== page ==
In addition, both poly(ethylene oxide)-based [PEOBr] and poly(propylene oxide)-based [PPO-Br] macroinitiators were employed; these were prepared as previously reported.13 The homopolymerization of LAMA was investigated in water, methanol/water mixtures, and N-methyl-2-pyrrolidinone (NMP). The results are summarized in Table 1. Because of its highly hydrophilic nature, solubility problems were encountered for LAMA in pure methanol. Hence the dipolar aprotic solvent NMP was preferred for polymerizations conducted in the absence of water. In unpublished work we have recently established that a range of methacrylic monomers can be polymerized by ATRP in NMP with good control and low polydispersities (Mw/Mn < 1.30). As shown in Table 1, the homopolymerization of LAMA using both the PEO-based macroinitiators and the AldBr initiator afforded low polydispersities and proceeded to high conversions (>95%) in either a 3:2 methanol/ water mixture or NMP. The spent ATRP catalyst was removed by treatment with basic alumina, followed by freeze-drying of the concentrated aqueous polymer solution. The final yield was 60-75%, indicating that some polymer had adsorbed onto the alumina. For syntheses conducted in NMP, the viscous reaction mixture was first precipitated into 2-propanol and redissolved in water prior to treatment with basic alumina. The residual copper contents of the purified sugar polymers were determined by inductively coupled plasma atomic emission spectroscopy (ICP-AES) and ranged from 3 to 26 ppm (Table 1). Inspecting Table 1, the homopolymerization of LAMA in pure water was rapid and not controlled (Mw/Mn > 1.50). In contrast, relatively low polydispersities (Mw/ Mn < 1.30) were obtained in both 3:2 methanol/water mixtures and also NMP, suggesting reasonably good control under these conditions. The kinetics of polymerization were first-order with respect to LAMA up to 85% conversion using the Ald-Br initiator (see Supporting Information). Self-blocking (chain extension) experiments were conducted in a 3:2 methanol/water mixture at 20 °C. An initial degree of polymerization of 30 was targeted, and a LAMA homopolymer was obtained with an Mn of 12 150 [vs poly(methyl methacrylate) standards] and an Mw/Mn of 1.21 after 95% conversion (Figure 3). On addition of a second batch of LAMA monomer (overall target degree of polymerization ) 60), the Mn approximately doubled to 22 400 as expected, and the Mw/Mn remained narrow at 1.25. These results indicate that this homopolymerization is reasonably well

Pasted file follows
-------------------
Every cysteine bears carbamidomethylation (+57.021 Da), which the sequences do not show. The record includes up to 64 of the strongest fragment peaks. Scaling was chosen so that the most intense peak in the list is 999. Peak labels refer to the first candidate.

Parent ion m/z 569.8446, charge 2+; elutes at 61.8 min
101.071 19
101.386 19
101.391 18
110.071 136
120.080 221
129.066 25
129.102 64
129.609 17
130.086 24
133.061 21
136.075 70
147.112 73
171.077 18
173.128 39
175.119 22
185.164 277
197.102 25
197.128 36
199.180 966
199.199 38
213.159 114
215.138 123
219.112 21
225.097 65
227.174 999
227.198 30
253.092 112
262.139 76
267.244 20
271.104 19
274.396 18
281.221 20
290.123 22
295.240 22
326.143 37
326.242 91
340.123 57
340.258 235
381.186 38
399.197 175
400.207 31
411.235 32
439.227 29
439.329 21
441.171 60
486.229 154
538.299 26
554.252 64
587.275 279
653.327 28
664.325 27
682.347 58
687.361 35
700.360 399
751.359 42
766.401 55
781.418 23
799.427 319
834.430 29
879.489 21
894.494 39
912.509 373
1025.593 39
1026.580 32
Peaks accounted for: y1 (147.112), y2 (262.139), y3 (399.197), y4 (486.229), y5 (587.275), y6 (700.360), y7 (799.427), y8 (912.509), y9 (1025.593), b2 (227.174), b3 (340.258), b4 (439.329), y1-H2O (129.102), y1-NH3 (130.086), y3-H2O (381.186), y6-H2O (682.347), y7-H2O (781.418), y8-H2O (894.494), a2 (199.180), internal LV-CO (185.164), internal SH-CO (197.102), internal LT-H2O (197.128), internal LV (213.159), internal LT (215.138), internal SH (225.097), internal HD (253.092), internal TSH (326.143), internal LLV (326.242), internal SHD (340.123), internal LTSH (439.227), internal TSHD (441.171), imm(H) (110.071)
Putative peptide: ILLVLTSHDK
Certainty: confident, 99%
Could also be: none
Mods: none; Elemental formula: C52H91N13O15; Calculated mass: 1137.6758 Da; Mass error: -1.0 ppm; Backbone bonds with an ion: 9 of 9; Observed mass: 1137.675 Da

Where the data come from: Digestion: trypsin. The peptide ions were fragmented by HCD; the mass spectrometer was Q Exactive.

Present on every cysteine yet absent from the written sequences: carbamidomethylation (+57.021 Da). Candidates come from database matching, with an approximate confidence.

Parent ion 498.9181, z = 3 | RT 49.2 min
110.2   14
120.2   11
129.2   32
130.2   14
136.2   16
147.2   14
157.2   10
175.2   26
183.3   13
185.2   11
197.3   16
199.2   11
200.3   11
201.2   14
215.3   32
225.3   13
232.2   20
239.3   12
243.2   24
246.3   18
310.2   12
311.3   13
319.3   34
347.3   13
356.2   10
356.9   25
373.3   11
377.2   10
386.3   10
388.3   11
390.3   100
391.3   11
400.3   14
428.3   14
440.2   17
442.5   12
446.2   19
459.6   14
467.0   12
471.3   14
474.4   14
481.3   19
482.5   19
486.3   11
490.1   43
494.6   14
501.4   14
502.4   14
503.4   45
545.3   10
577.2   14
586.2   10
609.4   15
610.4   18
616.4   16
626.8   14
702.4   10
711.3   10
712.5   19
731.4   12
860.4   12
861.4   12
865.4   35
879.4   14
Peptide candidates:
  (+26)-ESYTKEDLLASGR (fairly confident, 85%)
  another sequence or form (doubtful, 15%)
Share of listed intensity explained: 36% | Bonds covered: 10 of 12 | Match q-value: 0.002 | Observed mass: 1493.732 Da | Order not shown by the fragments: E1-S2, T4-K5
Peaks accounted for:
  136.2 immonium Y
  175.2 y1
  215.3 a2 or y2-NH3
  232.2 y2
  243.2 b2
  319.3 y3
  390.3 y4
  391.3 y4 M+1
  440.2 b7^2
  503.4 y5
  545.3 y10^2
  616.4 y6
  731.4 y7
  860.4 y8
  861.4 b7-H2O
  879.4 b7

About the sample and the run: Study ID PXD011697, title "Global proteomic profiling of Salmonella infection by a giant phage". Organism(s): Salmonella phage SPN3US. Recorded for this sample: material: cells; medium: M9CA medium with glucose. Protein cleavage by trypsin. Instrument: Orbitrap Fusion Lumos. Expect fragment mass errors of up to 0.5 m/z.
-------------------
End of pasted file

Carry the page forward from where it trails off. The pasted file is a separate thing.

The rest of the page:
10.1021/ma034321h CCC: $25.00 © 2003 American Chemical Society Published on Web 05/31/2003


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Figure 2. Homopolymerization of LAMA via ATRP in 3:2 methanol/water mixtures or NMP at 20 °C using an aldehydefunctionalized initiator (Ald-Br). Table 1. Synthesis Parameters and Molecular Weight Data for the Homopolymerization of LAMA by ATRP in Various Media at 20 °C entry no.

ATRP solvent composition

reactiona time (h)

initiator type

target DPn

conversiona (%)

1 2 3 4 5 6 7 8 9 10 11 12

H2O H2O 3:2 MeOH/H2O NMP 3:2 MeOH/H2O 3:2 MeOH/H2O NMP 3:2 MeOH/H2O NMP 3:2 MeOH/H2O 3:2 MeOH/H2O NMP

0.50 0.50 3.0 4.0 3.0 4.0 4.0 3.0 4.0 3.0 3.0 4.0